Curtiss Ann's family moved often throughout her childhood. Her father was in the Coast Guard, and they lived "almost everywhere, from Florida to Alaska, with a couple of spots in between." Unlike some military children, Curtiss Ann has mostly fond memories of days spent packed in the family car, traveling to a new home. "We saw a lot of Route 66, and I spent the long hours reading, improving my mind but ruining my eyes and having a horrible time with car sickness."

Three days following her high school graduation, Curtiss Ann married her high school sweetheart, James David Matlock. She was 17, he 19. People often ask her, in an oddly horrified tone, what her parents thought of her marrying so young. "My reply," the author states, "is that they had nothing to say about it. My parents had been unable to guide me about anything for many years. Besides, my mother saw a good thing in my husband!"

From her rich and diverse upbringing springs a wealth of inspiration for the tales that run through Curtiss Ann's head and enliven her dreams. "From all of thatÿ- my own Southern family of characters, the traveling and meeting of vastly different people, and a marriage that has lasted 30 years, producing one terrific sonÿ- I draw the stories I write. With each novel, I find that I get closer to the bone. I'm finding out who I am by writing my stories, and my readers tell me that by reading them, they can find out a lot about themselves, too."

Curtiss Ann, who enjoys speaking with other authors about motivation and creativity, knows from experience that it is often difficult to become motivated, and creativity doesn't always come naturally. "I had always wanted to write, but writing, like any art, takes confidence, and I had to dig to find that. I managed to find enough courage by 1981 to write an article. It was a tiny thing, about a hundred words, but it was published in a national Sunday school magazine, and I received $15," she relates.

"My courage thus boosted, I wrote a warmhearted piece about my love for my woodstove, sent it off, and back in the mail came a check for $85. Hot dog! I then began writing a novel. Thank goodness it never occurred to me that it was a far distance from a 500-word article to an entire book."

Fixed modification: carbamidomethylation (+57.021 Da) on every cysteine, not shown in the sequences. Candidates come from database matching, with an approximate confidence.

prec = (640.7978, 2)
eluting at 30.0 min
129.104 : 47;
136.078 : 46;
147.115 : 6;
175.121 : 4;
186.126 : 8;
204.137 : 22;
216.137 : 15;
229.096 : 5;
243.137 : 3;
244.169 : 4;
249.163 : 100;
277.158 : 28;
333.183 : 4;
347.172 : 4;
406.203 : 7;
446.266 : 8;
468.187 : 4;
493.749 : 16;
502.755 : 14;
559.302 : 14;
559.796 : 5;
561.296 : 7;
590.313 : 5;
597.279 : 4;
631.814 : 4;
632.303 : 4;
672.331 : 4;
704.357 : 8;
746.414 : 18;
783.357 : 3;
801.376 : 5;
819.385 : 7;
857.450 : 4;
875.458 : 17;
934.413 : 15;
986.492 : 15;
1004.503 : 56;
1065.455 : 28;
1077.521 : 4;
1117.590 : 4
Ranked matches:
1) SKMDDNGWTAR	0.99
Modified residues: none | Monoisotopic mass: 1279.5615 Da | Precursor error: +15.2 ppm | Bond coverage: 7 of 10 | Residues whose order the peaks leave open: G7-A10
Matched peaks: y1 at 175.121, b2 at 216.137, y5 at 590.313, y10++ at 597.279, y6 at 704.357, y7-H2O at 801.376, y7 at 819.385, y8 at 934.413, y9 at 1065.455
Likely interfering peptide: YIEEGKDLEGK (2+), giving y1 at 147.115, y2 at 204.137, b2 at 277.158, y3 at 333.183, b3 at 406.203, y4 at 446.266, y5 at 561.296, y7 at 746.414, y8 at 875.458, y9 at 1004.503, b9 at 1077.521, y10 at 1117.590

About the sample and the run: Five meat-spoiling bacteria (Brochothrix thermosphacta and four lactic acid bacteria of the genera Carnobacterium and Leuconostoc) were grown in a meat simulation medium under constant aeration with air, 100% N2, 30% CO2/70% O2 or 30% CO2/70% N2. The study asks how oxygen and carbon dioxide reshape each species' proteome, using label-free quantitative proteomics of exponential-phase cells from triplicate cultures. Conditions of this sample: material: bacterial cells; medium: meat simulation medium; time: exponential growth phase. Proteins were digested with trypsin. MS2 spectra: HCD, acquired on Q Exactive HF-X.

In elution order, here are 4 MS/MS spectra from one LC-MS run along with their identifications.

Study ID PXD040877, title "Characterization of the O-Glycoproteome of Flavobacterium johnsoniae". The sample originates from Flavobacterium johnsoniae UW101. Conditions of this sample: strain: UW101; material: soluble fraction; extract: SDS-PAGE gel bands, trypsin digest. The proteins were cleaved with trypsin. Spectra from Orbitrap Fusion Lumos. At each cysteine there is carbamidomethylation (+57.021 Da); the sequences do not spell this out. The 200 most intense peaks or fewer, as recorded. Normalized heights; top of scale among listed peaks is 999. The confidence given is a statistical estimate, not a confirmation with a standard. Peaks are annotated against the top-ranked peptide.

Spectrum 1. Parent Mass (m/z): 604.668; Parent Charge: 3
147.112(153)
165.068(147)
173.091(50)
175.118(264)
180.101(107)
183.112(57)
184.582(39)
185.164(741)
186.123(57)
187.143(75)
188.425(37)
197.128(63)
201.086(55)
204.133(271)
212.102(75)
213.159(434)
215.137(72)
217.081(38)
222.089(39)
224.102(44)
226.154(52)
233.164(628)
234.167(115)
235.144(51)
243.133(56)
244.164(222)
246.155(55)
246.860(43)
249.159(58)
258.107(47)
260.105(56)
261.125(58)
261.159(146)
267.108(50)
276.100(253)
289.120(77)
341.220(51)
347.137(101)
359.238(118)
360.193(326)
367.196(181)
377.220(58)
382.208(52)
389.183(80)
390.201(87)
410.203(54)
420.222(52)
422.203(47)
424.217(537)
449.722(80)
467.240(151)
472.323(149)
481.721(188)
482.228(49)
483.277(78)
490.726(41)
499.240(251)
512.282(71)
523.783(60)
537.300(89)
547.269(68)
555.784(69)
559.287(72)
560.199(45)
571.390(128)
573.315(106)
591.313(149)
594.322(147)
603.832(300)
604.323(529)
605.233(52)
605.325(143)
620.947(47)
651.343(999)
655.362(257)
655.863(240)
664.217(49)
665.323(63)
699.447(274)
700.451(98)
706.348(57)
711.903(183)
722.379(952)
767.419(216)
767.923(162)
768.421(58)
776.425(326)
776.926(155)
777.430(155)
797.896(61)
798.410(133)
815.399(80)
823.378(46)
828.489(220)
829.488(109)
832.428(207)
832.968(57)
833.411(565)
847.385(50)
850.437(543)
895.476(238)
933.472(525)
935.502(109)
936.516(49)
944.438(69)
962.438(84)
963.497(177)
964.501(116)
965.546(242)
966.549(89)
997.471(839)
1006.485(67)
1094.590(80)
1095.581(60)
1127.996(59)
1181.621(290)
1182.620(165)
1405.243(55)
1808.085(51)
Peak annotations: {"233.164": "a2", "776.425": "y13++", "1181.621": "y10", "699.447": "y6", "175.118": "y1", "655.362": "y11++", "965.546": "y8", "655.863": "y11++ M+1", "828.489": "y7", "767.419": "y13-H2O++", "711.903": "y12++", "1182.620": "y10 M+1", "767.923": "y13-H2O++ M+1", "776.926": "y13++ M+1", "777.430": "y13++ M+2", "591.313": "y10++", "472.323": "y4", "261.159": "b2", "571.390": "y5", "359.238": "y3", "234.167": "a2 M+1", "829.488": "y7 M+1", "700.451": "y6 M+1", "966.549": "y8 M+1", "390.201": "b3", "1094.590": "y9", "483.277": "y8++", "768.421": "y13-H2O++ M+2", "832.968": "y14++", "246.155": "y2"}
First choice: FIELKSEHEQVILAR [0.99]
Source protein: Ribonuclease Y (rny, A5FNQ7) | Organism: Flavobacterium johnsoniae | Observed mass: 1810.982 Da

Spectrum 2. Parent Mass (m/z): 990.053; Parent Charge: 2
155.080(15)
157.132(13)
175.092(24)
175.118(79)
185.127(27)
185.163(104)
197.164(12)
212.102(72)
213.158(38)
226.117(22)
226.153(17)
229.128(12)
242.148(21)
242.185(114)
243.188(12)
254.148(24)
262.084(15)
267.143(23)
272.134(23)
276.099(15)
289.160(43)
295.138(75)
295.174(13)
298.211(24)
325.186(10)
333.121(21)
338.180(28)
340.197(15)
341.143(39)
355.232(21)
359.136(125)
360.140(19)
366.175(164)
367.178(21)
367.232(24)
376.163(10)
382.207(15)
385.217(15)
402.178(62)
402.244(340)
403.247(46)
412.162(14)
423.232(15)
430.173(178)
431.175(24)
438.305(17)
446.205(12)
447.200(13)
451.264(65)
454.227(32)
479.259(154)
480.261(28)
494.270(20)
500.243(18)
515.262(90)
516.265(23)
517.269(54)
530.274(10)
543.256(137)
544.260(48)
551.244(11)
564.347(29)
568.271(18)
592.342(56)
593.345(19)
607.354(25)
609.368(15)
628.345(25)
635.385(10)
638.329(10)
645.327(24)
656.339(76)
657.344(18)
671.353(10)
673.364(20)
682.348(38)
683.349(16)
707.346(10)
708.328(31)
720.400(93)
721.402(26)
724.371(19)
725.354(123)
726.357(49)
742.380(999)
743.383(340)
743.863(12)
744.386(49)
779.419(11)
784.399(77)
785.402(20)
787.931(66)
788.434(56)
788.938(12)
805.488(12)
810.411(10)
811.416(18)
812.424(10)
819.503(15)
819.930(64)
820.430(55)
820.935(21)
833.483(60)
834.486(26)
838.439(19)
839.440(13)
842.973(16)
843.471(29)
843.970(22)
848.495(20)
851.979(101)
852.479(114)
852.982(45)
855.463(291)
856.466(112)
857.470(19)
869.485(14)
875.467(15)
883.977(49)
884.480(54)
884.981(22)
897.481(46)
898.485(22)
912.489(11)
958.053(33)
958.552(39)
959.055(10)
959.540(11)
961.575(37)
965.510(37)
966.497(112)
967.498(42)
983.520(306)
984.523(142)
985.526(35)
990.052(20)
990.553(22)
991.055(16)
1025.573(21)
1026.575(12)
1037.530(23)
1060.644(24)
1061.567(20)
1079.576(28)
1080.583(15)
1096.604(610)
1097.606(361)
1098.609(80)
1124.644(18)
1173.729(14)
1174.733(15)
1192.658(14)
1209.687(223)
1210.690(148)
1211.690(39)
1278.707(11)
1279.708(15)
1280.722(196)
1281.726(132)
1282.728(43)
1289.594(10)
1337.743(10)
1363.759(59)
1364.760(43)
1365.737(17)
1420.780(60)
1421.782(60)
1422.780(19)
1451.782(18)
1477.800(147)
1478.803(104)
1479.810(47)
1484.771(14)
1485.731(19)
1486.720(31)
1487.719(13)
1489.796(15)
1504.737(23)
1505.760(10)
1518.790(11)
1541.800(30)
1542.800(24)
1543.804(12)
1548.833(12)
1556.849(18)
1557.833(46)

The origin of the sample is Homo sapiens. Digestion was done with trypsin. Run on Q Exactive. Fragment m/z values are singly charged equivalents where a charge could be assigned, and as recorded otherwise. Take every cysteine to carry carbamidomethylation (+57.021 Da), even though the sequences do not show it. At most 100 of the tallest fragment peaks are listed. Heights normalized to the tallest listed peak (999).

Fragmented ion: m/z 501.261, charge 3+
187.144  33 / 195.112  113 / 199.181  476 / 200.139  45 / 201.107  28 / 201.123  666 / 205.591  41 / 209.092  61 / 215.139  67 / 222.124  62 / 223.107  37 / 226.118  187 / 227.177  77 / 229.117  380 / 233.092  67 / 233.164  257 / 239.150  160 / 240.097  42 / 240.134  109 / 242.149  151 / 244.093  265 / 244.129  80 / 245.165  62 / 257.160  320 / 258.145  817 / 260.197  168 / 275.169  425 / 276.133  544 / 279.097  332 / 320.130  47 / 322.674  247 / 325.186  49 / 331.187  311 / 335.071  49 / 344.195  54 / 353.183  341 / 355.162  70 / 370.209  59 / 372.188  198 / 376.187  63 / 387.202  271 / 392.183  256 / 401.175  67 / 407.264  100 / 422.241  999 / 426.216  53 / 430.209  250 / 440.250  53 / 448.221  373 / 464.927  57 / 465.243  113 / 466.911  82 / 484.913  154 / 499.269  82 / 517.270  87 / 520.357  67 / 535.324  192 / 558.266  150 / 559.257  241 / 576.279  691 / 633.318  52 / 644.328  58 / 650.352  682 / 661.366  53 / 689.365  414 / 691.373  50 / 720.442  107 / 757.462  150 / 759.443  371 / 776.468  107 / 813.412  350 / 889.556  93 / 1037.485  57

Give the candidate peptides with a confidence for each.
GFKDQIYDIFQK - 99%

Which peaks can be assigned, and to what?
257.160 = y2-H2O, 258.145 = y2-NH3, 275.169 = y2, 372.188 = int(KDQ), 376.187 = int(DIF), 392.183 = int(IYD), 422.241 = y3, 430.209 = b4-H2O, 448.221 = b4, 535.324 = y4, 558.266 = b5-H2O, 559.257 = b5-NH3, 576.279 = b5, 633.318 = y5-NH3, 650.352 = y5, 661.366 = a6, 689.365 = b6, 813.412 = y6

Curtiss Ann sold that book, A Time and a Season, to Silhouette Books, and it was released in 1985. In the following decade and a half, the number of copies of her books in print has reached 6 million. Her work has been published in 20 countries and in 15 languages.

Curtiss Ann and her husband live on 40 acres of green, rolling paradise in a small town about an hour southwest of Oklahoma City. Two years ago, the author transplanted a rose bush her grandmother had originally grown in that thick mud near the Pasquotank River, a cutting taken from her family's home place in High Point.

"I brought a little of the Pasquotank mud with it and mixed it with the Oklahoma red sand. That rose bush not only grew, it flourished bigger and more majestic than it had ever been. Rather like myself, I thinkÿ- a little Carolina Okie."




Jennifer was born in a small town in North Central Texas the same year Humphrey Bogart died, "Beatnik" became a commonly used word in the American vocabulary and the first living being--a dog--orbited outer space on Sputnik II. At the age of one, she moved with her family to California and, over the next 10 years, moved 22 more times within six different states. During this time, Jennifer found familiarity in books. In fact, she enjoyed reading stories so much she began writing her own. After winning first place in a fifth-grade essay contest, when anyone asked what she wanted to be when she grew up, Jennifer said, "A writer."

While attending West Texas State University (now West Texas A&M), Jennifer put her writing dream aside while she focused on more "practical" things, like business classes, friends and falling in love. Despite living her own version of Saturday Night Fever, complete with funky clothes and embarrassing disco dance moves, she earned a degree in Business Management and married on graduation night.